Ubuntu Woes and Whees

I finally jumped the bandwagon and decided to install Ubuntu 7.10 (Gusty Gibbon) on my laptop, dual booting with Windows Vista. And while i’m really amazed at how smooth most of the stuff is, there are still issues with it.

Hibernation, for example, doesn’t work. It’s probably the drivers or whatnot, but along with the fact that i don’t understand linux extremely well (translate: not well enough to twiddle around with what i want), i can’t really set things up. And so i’m learning and will hopefully figure out how to auto-mount my windows drives (at least they can still be read and written on. I think.) so that i don’t have to mount them every time i boot up, and i hope to eventually migrate everything over slowly to Ubuntu.

Why? The reason is obvious. I simply prefer linux to Windows. Vista looks great, hasn’t failed me yet, but i much like the simplicity and yet complexity of Ubuntu, which increase my functionality no end on the laptop. Nearly everything is compatible and if i really need to do something on a Windows program that doesn’t run on linux then i’ll just boot into Vista and do it there. But as it is, there’s an alternative for almost everything out there under linux.

Update: it turns out there are a lot more issues than i thought there were. I’m just going to list all of them here plainly: Brightness controls (within the OS) don’t work, HDDs aren’t detected and thus not automount, forcing me to mount it everytime i want access to stuff that are over on Windows (that means half-completed downloads too). Those two alone are enough to make me not want to use it already, considering my eyes hurt after looking at the screen for 5 mins. If there’s anyone who thinks they can help, do drop me a mail at redbeanjon [at] gmail.com!

More Updates: I got my drives to mount using a NTFS config manage, so that settles most of my file and data issues – screen brightness is inconsistent and sometimes is bright though sometimes not.  But i’m thinking it’s going to be a drain on the battery, though i haven’t had the chance to test it yet.  One thing i really like, however, is NO MORE DOWNLOADING OF INSTALLATION PROGRAMS! That, and the fact that if the program needs something to work a plugin, you’re automatically notified and then prompted if installation should proceed – much less hassle than windows 🙂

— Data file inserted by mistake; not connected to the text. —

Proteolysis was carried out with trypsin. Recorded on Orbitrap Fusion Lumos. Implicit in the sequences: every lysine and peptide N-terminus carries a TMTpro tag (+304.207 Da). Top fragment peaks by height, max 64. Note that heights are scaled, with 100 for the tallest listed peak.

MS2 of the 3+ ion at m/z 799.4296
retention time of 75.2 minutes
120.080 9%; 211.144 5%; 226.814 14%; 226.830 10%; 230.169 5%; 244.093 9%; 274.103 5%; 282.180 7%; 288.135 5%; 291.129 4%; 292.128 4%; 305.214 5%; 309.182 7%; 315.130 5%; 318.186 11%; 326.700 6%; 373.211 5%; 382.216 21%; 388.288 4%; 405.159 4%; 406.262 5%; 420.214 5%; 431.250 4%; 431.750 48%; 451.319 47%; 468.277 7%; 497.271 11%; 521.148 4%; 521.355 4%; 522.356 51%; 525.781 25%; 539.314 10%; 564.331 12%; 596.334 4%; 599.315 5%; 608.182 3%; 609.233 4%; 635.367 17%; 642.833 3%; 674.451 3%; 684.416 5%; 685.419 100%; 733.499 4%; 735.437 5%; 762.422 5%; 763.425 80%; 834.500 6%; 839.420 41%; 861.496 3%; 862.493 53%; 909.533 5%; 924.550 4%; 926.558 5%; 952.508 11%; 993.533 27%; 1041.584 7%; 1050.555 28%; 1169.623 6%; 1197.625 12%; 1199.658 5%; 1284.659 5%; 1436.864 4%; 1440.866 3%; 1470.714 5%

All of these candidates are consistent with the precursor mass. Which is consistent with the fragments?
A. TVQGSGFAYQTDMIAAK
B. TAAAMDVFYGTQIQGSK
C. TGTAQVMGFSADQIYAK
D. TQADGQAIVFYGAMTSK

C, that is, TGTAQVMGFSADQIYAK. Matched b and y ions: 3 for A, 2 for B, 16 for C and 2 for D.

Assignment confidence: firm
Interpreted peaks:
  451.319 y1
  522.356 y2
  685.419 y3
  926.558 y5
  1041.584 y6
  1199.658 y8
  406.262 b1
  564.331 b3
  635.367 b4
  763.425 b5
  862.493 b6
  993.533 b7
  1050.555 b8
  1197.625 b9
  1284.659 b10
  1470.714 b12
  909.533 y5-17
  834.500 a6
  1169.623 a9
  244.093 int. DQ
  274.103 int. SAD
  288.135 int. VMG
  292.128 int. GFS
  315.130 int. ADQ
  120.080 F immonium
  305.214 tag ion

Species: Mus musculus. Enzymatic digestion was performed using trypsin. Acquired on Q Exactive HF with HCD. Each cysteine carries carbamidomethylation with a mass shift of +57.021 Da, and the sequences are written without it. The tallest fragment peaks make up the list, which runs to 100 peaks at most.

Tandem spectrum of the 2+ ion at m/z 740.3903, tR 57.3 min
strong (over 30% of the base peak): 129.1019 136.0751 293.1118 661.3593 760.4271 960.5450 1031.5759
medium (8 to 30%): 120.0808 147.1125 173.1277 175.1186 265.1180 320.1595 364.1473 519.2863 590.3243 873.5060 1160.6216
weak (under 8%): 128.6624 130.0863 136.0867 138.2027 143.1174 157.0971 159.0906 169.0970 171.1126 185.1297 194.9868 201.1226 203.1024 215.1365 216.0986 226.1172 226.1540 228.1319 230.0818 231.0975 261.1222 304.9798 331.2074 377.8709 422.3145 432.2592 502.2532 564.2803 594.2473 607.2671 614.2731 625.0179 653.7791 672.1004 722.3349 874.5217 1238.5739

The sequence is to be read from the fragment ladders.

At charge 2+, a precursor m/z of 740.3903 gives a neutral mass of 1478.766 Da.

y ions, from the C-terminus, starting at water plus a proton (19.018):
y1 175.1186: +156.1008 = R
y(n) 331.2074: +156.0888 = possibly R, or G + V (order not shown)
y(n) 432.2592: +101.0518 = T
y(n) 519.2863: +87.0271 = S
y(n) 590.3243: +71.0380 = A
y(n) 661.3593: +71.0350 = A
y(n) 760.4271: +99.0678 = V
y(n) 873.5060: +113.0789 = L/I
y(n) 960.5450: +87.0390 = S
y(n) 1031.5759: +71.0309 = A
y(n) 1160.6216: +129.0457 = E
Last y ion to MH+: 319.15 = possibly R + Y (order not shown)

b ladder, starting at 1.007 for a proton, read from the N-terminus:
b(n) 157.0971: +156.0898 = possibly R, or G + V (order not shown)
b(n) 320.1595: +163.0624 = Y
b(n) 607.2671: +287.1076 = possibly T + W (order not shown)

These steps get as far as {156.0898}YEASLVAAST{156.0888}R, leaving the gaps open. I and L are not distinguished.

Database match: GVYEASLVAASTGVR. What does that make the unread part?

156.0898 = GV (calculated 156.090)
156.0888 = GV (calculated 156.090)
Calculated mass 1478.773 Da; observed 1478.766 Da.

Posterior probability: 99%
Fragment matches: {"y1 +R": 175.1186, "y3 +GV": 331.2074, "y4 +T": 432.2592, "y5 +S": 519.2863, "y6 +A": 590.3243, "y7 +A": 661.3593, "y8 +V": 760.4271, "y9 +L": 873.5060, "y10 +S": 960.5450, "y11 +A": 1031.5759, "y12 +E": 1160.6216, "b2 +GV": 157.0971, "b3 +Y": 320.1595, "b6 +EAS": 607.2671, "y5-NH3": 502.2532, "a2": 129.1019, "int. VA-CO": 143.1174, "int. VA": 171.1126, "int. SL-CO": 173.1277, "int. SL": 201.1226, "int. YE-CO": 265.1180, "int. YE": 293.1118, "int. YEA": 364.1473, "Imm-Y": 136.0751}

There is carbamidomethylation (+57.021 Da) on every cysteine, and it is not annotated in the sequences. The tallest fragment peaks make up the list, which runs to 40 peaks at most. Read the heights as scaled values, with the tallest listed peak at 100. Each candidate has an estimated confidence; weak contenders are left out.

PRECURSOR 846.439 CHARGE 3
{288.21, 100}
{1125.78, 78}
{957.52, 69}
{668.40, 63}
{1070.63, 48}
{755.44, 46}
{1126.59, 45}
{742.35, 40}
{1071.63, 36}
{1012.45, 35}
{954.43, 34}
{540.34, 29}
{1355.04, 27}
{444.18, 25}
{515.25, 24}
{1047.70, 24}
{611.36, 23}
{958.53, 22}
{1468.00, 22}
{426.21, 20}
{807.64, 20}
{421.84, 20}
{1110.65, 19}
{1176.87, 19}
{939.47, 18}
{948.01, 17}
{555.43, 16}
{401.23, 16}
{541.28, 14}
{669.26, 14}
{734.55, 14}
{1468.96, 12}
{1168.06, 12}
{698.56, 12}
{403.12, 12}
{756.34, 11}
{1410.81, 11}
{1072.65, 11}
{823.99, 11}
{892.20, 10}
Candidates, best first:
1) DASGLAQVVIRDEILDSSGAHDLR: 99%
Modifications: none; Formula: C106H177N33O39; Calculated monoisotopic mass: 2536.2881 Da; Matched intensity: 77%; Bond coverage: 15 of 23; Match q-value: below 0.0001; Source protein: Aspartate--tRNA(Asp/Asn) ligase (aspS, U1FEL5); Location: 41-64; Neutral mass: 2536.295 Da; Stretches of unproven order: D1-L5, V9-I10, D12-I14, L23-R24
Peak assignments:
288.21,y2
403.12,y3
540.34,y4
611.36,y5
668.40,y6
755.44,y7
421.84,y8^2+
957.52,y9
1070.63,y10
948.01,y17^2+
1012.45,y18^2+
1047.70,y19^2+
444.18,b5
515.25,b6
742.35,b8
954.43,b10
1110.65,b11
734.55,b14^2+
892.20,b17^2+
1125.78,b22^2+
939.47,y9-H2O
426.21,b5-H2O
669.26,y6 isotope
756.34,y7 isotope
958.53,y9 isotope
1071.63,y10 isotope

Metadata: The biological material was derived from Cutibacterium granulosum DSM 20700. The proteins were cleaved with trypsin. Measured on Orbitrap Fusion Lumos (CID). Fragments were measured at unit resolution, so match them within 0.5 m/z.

1. A few things I could’ve told you in advance if you’d asked or if I’d remembered:

    NTFS is a proprietary Microsoft file system, meaning that any open use of it requires a lot of hacking and reverse-engineering. While lots of advancement has been made toward an open NTFS driver for Linux, I don’t think a stable read-write solution has been arrived at yet. For any kind of cross-platform filesystem goodness, always go with FAT32.

    Linux on a laptop is always kinda iffy due to peculiarities of hardware. When I was using Ubuntu on my Toshiba laptop, I consciously made the decision to sacrifice some of those hardware controls in order to gain penguin power.

  2. jon

    yeah i had some advice on that from others, but some posts in the ubuntu forums said it worked ok….granted that now the same people say it doesn’t work. Maybe next time you could tell me how to convert my drive format when i next reformat my HDD…and yeah i was willing to sacrifice some stuff, but the amount of configuration and manual settings that had to be done was immense and too much to do each time i start up…

    so with reference to the later comment on the later post, i’ll wait till i have enough moolah for a mac 😛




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